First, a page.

ISTANBUL — Turkish officials said on Monday that Syrian government forces had opened fire across the Turkish border late on Sunday and wounded three people close to one of the largest refugee camps housing Syrian nationals.
The firing deepened the gloom surrounding prospects for a cease-fire set to be initiated on Tuesday under a peace proposal by Kofi Annan, the special envoy on Syria for the Arab League and the United Nations. The proposal called for government forces to pull back from major population centers so that a truce can begin 48 hours later.
On Sunday, however, Syria demanded written guarantees from rebel forces that they would lay down their arms before government forces withdrew. In response, the Free Syrian Army insurgents said that President Bashar al-Assad would not implement the Annan plan and that it would fail.
Opposition activists said on Sunday dozens of people were killed and wounded when government troops shelled a rebel redoubt near the border with Turkey, adding to the 9,000 people already estimated to have died since the uprising against Mr. Assad began more than a year ago.
Turkish officials said it was unclear what kind of weapons caused the injuries on Sunday around six miles inside Turkish territory, near the town of Kilis. The Turkish Foreign Ministry had ordered a Syrian diplomat in Ankara to provide information, the officials said, and there were conflicting accounts about the incident.
A member of the Free Syrian Army insurgents opposed to Mr. Assad’s rule said three Syrians were shot by government snipers as they were about to cross into Turkey, fleeing clashes in a settlement on the Syrian side of the border, the semiofficial Anatolian News Agency reported.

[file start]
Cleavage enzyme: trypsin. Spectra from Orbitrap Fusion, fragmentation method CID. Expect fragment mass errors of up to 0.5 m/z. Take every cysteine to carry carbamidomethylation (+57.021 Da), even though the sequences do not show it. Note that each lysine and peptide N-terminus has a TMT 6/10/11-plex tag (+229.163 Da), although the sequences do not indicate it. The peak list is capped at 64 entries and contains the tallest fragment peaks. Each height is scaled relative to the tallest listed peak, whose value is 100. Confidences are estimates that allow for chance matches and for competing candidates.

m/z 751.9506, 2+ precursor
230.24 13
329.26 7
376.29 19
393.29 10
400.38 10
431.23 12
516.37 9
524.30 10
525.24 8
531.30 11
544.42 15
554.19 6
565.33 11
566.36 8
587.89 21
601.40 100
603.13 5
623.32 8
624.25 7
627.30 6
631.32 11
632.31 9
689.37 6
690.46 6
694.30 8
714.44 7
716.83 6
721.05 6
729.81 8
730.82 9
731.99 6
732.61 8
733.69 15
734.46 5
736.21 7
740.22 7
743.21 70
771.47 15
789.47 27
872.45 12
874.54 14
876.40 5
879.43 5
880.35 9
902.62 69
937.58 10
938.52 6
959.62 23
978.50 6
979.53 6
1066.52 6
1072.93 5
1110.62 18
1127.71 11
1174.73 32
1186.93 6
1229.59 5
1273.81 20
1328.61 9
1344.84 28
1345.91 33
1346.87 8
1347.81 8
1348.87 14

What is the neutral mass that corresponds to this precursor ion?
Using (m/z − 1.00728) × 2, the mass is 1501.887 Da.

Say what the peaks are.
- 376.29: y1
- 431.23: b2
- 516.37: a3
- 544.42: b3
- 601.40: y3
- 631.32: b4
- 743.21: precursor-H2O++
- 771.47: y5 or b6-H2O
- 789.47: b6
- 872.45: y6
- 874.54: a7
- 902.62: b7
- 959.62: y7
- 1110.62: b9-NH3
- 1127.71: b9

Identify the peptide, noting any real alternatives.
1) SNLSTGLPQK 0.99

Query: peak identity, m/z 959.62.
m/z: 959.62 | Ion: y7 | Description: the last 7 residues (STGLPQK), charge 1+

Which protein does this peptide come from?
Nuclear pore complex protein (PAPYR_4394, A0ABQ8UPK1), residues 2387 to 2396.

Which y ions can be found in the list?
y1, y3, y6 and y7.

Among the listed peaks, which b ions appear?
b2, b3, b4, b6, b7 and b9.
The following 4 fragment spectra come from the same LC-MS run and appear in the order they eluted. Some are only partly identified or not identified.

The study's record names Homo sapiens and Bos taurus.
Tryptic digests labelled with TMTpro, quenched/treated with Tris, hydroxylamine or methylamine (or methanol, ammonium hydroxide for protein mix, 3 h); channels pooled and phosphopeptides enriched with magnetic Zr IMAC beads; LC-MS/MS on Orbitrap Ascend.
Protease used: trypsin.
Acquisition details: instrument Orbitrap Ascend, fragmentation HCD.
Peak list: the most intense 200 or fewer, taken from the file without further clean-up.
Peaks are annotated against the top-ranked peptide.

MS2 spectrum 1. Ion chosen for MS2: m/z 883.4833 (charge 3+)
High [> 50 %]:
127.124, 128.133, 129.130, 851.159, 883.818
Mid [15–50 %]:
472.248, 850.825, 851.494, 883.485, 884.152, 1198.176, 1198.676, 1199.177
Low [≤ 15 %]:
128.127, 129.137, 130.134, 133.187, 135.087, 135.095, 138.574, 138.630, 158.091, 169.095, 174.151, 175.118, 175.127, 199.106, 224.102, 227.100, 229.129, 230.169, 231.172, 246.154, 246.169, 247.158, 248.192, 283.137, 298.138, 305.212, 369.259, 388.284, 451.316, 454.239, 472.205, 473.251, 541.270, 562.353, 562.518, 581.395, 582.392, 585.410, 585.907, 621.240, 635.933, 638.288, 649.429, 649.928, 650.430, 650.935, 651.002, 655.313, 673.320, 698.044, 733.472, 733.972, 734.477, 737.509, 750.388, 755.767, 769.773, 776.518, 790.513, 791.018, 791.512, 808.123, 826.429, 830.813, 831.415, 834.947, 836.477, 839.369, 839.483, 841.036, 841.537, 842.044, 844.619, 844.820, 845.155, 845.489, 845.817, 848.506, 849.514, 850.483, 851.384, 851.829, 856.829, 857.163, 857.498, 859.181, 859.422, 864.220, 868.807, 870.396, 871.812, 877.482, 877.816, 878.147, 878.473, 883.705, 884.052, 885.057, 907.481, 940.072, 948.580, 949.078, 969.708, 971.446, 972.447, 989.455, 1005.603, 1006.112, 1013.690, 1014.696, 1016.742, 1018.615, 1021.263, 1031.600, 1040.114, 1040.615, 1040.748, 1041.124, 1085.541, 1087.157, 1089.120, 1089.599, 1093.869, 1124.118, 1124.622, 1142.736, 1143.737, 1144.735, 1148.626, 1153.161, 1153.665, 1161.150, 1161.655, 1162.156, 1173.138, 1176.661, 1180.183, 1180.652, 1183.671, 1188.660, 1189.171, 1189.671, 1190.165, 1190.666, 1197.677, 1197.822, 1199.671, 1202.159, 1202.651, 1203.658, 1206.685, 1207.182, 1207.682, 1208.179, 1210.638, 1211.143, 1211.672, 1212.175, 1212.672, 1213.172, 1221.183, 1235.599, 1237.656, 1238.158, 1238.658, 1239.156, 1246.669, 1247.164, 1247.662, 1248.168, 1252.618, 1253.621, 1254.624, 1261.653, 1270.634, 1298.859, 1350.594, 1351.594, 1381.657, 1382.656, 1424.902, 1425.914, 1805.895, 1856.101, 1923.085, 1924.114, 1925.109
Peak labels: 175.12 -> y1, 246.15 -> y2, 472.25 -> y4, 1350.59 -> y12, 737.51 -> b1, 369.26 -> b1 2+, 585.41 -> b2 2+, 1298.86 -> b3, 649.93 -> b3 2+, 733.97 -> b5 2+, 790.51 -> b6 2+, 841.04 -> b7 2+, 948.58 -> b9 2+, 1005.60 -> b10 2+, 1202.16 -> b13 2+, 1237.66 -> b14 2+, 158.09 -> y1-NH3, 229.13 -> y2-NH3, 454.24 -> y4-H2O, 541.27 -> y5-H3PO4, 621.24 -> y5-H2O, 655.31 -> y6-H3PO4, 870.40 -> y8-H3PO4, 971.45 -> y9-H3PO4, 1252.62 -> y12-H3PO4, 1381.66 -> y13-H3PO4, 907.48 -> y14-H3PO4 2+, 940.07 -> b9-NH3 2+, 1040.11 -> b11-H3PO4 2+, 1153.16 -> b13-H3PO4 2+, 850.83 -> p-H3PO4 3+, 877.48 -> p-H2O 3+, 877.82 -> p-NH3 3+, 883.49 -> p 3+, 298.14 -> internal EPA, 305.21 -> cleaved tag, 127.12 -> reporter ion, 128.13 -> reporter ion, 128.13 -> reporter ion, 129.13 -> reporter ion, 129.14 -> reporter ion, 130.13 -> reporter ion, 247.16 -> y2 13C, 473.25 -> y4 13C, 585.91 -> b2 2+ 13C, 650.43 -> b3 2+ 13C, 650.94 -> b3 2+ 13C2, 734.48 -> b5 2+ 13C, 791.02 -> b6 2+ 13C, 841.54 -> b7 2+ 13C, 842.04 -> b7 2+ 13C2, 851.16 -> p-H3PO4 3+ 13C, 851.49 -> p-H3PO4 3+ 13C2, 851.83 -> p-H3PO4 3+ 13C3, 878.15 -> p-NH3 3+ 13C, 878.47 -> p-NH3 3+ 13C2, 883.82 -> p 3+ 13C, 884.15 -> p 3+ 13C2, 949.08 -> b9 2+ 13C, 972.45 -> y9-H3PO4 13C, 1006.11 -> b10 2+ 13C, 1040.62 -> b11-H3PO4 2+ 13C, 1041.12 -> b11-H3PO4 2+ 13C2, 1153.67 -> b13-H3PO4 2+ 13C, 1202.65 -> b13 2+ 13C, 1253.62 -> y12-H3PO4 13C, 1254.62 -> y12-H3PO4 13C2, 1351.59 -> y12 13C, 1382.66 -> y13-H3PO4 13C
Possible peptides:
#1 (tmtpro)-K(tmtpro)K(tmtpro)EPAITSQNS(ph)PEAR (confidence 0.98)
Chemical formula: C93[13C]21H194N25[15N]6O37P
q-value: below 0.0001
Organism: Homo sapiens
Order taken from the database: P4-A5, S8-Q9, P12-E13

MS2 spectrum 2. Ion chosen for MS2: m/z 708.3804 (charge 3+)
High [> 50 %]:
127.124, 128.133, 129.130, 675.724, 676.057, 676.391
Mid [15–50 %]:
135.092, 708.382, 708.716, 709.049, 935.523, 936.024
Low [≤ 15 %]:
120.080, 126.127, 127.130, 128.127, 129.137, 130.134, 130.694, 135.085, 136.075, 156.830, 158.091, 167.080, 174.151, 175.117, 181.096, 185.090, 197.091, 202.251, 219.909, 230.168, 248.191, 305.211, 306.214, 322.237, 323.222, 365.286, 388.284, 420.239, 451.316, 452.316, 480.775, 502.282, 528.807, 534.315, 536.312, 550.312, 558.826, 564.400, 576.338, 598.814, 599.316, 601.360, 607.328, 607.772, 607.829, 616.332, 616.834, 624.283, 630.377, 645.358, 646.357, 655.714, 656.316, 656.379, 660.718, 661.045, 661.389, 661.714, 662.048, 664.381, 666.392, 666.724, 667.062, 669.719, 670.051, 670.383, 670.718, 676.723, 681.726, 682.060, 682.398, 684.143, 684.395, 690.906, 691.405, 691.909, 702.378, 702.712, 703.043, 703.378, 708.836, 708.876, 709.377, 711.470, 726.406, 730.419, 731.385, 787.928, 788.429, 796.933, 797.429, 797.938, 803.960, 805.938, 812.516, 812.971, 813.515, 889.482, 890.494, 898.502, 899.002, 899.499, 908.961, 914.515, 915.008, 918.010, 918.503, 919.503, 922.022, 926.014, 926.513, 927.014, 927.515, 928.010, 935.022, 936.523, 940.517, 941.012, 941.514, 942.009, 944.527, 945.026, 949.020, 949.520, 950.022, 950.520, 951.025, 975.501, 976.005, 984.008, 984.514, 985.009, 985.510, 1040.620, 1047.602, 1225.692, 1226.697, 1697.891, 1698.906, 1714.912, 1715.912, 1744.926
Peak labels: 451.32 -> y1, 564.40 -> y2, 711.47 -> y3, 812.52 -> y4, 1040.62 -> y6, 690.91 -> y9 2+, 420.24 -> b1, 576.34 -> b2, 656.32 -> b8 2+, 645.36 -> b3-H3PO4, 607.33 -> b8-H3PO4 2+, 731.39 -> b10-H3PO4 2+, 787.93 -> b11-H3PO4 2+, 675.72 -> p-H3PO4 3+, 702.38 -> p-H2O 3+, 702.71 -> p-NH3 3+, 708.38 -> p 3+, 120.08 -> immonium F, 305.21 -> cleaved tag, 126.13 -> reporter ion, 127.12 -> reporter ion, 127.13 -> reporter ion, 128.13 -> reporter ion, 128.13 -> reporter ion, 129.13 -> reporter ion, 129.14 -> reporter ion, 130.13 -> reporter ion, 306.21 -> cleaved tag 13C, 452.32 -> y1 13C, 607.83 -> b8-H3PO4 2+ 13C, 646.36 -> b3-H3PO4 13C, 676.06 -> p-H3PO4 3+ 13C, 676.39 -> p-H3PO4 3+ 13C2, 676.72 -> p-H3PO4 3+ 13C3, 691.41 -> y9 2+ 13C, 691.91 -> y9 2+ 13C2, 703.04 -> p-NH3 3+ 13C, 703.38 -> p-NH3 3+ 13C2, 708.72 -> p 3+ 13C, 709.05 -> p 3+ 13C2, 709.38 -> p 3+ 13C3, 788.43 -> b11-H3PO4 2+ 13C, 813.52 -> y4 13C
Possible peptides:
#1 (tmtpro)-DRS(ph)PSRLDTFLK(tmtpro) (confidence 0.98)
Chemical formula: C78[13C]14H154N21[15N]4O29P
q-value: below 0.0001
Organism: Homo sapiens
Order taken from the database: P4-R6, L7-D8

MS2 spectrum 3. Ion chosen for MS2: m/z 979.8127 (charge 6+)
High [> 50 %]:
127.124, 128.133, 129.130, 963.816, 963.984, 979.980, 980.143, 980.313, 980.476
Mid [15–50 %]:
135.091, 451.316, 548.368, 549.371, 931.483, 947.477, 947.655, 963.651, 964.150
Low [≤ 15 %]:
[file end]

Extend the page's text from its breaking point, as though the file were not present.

Hundreds of refugees have crossed into Turkey in recent weeks, bringing the number of Syrian refugees in Turkey to more than 24,300, according to the Prime Minister’s office in Ankara. Turkey has built several camps in its southern provinces along the 550-mile border with Syria.
Mr. Annan is expected to arrive in Hatay Province on Tuesday and visit some of those camps, news outlets reported.
As the deadline for a cessation of hostilities approached, China on Monday urged both sides to abide by the Annan proposals, Reuters reported. China, along with Russia, has blocked Western and Arab demands at the United Nations for a tougher stance to force Mr. Assad from office as part of a transition to democratic rule.
“China urges the Syrian government and opposition groups to seize the current critical moment to abide by cease-fire and troop withdrawal promises, cooperate with Special Envoy Annan’s mediation efforts to alleviate the current tense situation and facilitate humanitarian assistance, and promote a political solution to the conflict in Syria,” a Chinese Foreign Ministry spokesman, Liu Weimin, was quoted as telling a news briefing.
The developments came as Human Rights Watch said that Syrian security forces had summarily executed more than 100 people, and possibly many more, including civilians and wounded or captured opposition fighters, during recent attacks.
A report documented what it called more than a dozen episodes involving at least 101 victims since the end of last year, many of them in March, accusing government and pro-government forces of executing civilians who posed no threat along with rebels who had been captured or stopped fighting.
Ole Solvang, an emergencies researcher at Human Rights Watch, said: “In a desperate attempt to crush the uprising, Syrian forces have executed people in cold blood, civilians and opposition fighters alike. They are doing it in broad daylight and in front of witnesses, evidently not concerned about any accountability for their crimes.”
There was no immediate response to the report from the Syrian government.